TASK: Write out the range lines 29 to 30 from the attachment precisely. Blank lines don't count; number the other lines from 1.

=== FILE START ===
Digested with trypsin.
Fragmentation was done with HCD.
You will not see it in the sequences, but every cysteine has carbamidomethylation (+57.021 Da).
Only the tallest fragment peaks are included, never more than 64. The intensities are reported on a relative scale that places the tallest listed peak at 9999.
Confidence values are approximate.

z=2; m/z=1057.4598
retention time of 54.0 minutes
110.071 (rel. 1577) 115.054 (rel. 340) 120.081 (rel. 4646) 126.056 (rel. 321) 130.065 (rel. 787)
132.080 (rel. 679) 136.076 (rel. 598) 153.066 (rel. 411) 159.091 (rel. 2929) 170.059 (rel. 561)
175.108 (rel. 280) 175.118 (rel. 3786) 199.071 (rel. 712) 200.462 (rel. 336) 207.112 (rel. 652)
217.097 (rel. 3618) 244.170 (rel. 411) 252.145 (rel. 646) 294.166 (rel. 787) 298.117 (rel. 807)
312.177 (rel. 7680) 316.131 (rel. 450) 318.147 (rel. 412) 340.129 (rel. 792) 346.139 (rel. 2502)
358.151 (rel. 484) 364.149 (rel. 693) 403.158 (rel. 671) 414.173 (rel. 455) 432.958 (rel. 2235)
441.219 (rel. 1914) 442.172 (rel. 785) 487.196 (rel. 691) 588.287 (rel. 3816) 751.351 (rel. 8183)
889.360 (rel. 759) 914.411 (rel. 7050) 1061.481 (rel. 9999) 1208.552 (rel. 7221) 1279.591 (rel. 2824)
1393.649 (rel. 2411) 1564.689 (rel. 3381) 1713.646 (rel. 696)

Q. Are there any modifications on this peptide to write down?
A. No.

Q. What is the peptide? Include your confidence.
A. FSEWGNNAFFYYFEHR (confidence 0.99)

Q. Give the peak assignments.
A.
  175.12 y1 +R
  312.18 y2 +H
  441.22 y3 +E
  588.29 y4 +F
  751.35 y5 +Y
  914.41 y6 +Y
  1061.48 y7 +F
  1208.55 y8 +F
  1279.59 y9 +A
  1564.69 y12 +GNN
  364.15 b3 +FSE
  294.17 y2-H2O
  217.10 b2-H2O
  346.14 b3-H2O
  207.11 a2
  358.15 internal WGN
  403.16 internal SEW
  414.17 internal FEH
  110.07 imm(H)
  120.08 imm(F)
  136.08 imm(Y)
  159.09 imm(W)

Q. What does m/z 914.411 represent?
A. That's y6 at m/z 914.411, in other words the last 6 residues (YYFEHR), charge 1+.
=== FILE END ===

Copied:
  1061.48 y7 +F
  1208.55 y8 +F